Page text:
Balfour preferred facts to theory but, although he was not theoretically focussed, his early papers do show the influence both of the evolutionary approach to design traditions, popularized by General Pitt Rivers, and Balfour’s own training as a natural scientist specializing in animal morphology. Although he moved away from a purely evolutionary stance as his career progressed, he did not divorce himself completely from it and was certainly ill-at-ease with the theoretical position of other anthropologists employed by the University by the end of his career. Unlike Pitt Rivers, he never believed that there was a single historical line of development from the primitive to the civilized. For this reason he was as much interested in diffusion as evolution. As Larson has suggested [pers. comm.] the vast majority of his writings, 'took a single type of object – the bone skate (1898), the fire-piston (1907), or the fishing-kite (1913), for example – and laid out the evidence, found in the variations of physical form, for its geographical and historical distribution.'

One of his chief interests was in fire-making technologies, which he seems to have collected from early in his career. At first he seems to have concentrated on English, modern, items, perhaps because it was easier to acquire such objects in the small amount of leisure time he had available or because he had not yet gained the networks of connections that would allow him to obtain many ethnographic objects in the future. In 1888-9 he bought several bundles of sulphur matches from Oxfordshire, Northamptonshire and tinder boxes from Guernsey and Surrey. He also acquired similar artefacts from Brittany and Norway which he visited in that year. This small number of fire-related objects grew eventually into a substantial collection, he eventually donated (or bequeathed) 488 English fire-related artefacts (over half of all the English fire-related items in the collections), and 1,759 acquired globally.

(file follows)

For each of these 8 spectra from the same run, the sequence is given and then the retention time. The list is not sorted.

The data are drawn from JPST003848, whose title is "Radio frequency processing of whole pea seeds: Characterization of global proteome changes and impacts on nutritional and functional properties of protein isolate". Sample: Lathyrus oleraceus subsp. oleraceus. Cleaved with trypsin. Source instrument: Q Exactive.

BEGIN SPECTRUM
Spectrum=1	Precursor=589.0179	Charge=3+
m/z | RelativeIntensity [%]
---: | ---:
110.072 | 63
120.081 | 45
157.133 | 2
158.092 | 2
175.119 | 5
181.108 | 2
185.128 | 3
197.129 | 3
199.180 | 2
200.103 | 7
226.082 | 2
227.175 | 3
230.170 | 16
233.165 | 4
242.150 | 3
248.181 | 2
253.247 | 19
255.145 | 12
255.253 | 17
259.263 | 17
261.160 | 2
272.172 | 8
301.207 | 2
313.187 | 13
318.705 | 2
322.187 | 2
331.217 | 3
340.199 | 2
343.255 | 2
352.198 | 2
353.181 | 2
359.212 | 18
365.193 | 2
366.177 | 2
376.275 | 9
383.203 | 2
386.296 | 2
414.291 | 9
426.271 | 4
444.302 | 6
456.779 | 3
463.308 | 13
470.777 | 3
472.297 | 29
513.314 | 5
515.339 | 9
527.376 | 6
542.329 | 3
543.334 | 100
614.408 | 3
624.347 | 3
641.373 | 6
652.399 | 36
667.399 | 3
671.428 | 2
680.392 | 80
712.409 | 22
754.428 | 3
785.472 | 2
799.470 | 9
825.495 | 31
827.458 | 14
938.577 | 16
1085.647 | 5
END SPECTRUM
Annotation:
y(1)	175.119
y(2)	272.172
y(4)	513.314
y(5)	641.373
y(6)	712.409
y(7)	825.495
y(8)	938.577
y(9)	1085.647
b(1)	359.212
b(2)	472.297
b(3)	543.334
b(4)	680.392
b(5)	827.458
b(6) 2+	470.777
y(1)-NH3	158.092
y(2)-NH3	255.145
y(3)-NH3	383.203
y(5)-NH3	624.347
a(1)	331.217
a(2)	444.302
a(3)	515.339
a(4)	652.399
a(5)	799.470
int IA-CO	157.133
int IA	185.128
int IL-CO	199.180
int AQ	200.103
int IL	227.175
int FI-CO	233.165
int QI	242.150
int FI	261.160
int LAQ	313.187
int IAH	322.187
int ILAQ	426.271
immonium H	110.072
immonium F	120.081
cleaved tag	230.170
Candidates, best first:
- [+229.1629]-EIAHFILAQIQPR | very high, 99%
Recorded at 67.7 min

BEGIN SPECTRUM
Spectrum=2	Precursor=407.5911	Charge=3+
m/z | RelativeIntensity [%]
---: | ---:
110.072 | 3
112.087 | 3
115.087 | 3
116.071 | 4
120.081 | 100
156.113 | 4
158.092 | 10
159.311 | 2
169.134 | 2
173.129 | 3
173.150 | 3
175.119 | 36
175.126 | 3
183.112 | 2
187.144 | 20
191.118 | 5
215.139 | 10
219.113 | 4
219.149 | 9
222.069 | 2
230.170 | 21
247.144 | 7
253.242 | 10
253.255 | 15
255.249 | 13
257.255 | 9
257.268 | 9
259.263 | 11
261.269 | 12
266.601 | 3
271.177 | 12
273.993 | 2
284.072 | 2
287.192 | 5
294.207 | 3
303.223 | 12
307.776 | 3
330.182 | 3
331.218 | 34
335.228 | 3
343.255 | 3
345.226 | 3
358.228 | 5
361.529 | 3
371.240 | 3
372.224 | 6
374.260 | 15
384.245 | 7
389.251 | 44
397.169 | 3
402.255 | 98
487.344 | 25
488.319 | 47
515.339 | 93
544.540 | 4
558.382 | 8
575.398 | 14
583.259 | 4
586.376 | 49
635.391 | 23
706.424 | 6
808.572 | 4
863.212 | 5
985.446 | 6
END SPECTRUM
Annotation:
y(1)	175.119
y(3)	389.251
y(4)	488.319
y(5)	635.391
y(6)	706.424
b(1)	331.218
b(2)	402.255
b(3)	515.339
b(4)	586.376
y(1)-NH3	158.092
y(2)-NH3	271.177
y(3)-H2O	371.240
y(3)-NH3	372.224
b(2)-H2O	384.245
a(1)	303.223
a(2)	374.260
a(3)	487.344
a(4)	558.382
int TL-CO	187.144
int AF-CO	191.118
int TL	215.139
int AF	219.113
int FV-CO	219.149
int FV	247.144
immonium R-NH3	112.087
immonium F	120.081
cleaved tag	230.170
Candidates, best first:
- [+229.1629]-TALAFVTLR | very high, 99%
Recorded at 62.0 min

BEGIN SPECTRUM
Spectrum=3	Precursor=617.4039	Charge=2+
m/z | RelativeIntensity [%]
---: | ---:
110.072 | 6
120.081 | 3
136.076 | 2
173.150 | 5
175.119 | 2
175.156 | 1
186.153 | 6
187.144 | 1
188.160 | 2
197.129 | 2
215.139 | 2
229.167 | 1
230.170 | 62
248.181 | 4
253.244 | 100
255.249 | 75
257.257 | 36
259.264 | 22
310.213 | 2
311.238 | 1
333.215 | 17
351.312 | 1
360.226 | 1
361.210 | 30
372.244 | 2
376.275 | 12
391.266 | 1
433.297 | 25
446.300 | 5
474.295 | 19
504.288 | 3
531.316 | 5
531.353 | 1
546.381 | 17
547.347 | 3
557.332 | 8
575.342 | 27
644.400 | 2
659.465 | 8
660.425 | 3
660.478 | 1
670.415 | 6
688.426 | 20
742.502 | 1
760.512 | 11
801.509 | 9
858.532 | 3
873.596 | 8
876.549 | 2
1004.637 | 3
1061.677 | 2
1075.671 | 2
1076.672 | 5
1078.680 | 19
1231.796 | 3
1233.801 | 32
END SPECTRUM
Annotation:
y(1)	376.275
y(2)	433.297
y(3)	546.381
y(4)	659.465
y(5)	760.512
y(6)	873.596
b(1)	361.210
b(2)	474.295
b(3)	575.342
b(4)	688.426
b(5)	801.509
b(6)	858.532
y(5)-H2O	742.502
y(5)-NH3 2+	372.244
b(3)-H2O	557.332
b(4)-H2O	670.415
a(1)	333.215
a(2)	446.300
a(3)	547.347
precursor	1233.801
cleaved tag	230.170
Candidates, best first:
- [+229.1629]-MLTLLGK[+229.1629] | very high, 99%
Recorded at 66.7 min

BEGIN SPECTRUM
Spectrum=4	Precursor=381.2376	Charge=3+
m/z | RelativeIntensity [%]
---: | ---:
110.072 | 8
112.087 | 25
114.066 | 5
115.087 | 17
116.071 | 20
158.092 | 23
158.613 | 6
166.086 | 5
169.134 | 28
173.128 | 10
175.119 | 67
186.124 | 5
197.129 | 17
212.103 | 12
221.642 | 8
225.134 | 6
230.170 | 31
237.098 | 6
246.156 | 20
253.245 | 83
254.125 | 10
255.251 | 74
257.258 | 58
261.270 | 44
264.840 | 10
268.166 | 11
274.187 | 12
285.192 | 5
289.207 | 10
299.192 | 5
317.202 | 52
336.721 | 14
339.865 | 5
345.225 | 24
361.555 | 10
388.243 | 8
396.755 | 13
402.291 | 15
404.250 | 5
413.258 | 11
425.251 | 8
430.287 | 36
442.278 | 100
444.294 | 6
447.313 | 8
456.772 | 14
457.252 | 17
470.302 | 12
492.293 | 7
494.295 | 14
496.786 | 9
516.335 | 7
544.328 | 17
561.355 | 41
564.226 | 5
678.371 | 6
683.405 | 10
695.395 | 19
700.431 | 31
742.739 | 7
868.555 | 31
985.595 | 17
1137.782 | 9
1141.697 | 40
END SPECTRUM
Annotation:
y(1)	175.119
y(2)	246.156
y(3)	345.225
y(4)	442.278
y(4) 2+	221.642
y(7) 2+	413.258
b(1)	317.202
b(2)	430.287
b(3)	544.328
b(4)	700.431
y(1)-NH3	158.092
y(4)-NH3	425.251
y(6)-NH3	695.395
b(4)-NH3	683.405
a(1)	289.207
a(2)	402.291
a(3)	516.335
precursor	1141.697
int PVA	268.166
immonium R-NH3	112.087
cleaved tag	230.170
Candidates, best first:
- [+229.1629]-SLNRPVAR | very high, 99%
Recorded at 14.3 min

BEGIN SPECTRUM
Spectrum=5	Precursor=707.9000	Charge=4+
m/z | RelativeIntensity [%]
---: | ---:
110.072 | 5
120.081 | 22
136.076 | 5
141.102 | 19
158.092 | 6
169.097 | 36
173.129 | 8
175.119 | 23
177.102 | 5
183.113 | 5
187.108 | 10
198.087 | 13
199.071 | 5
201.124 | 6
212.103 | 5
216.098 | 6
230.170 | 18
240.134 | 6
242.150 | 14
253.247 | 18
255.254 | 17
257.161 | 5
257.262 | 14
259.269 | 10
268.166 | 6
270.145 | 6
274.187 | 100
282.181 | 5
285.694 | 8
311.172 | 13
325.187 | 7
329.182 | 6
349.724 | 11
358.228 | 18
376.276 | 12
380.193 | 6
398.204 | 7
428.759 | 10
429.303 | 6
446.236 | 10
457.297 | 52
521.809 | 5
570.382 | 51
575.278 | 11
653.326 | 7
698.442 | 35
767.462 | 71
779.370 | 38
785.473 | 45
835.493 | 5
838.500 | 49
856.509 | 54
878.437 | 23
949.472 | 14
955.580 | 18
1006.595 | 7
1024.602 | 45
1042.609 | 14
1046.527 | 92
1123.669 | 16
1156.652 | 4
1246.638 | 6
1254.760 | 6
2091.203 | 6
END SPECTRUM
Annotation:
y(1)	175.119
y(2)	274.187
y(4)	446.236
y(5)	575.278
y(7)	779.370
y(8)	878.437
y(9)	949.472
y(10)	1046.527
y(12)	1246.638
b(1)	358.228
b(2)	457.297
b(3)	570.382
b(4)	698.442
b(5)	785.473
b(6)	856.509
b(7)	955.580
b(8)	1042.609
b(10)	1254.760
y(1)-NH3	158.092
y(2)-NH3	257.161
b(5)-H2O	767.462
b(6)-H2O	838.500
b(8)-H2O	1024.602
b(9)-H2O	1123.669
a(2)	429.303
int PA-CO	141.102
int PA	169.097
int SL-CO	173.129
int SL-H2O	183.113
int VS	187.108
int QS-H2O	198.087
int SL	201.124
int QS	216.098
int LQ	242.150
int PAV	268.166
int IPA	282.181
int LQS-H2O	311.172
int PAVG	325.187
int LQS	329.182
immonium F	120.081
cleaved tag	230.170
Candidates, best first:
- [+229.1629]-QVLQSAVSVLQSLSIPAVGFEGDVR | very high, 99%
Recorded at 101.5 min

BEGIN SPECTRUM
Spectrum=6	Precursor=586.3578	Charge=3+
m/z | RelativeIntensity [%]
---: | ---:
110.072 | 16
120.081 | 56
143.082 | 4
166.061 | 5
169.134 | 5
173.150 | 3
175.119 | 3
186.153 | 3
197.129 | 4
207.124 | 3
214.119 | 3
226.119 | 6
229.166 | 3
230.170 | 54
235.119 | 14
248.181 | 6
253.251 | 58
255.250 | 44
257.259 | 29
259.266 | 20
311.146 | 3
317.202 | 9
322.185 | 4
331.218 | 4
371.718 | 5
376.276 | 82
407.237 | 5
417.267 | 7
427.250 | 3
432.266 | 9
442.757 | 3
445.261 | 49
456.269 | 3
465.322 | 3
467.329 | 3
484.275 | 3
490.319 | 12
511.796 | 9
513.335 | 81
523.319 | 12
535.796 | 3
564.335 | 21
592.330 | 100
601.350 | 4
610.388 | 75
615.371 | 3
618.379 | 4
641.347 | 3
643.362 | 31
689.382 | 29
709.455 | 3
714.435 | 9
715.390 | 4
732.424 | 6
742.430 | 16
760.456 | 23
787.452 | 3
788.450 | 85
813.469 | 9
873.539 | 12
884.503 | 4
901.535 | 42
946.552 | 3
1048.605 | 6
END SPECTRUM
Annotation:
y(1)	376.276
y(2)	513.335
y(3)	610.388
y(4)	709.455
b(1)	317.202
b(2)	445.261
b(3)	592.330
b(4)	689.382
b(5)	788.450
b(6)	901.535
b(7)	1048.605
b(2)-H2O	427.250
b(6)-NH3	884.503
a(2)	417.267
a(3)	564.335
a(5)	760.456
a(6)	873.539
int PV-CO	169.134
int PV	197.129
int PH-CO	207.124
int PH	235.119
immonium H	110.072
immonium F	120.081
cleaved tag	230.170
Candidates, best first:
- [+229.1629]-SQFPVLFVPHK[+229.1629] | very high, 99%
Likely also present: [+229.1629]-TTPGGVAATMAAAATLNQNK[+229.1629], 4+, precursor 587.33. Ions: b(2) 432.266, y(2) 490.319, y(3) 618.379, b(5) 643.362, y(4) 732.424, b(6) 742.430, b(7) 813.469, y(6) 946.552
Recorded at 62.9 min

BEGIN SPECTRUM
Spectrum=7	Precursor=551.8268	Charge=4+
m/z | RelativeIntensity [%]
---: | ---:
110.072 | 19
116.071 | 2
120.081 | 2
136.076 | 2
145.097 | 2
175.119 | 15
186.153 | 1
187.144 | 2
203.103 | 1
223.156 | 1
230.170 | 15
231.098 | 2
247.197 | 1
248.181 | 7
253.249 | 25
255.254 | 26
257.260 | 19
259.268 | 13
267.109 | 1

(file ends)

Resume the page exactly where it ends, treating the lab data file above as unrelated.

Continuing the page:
The relative strength of Balfour's European collections (54 per cent of his total collection) and the dominance of tinder boxes and matches within this (even within his English collections) show that he was just as interested in Western fire-making traditions as he was in more remote practices. As I have intimated before, it is probable that Balfour did not see cultural practices in a dualistic (civilized versus primitive) fashion but saw them as one unified, but diverse, history. It was therefore just as important for him to study English material culture as it was to analyse data from further afield. The need to make fire for survival purposes is universal for human beings and that ability distinguishes them from all other animals. To achieve survival through fire-making has been realized in many different ways over time and space. Looking at fire technology can not only show what is uniquely human but also what a variety of different design solutions there can be.